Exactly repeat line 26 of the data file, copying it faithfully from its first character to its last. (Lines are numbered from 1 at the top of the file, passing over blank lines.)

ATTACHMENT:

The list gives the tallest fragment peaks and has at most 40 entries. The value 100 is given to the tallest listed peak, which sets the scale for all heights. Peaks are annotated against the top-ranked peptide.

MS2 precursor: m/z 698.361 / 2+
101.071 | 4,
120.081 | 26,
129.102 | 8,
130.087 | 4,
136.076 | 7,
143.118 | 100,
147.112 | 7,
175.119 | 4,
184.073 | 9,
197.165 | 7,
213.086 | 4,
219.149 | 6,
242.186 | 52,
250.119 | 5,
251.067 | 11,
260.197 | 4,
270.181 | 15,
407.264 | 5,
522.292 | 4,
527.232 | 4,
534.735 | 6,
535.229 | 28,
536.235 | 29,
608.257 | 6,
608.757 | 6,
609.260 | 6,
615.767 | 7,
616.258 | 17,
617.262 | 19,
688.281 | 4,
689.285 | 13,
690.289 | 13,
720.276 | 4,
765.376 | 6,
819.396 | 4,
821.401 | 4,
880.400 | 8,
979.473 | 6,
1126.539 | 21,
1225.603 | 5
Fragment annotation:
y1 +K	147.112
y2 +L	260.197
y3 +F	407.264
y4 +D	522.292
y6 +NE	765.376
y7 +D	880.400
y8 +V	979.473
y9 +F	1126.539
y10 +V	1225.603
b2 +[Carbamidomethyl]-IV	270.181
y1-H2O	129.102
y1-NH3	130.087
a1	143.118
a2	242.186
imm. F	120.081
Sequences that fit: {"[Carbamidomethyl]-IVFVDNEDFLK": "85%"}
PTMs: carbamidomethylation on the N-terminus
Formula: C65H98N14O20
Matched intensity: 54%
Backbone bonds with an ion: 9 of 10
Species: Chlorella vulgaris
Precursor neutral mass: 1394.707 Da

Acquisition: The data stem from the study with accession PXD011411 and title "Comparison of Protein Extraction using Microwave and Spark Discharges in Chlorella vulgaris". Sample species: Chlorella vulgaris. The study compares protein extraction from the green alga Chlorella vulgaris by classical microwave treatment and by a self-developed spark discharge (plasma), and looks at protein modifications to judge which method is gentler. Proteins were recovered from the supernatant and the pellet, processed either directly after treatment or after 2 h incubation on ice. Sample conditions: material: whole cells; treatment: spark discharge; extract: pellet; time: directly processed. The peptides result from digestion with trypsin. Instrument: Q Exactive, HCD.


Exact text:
608.257 | 6,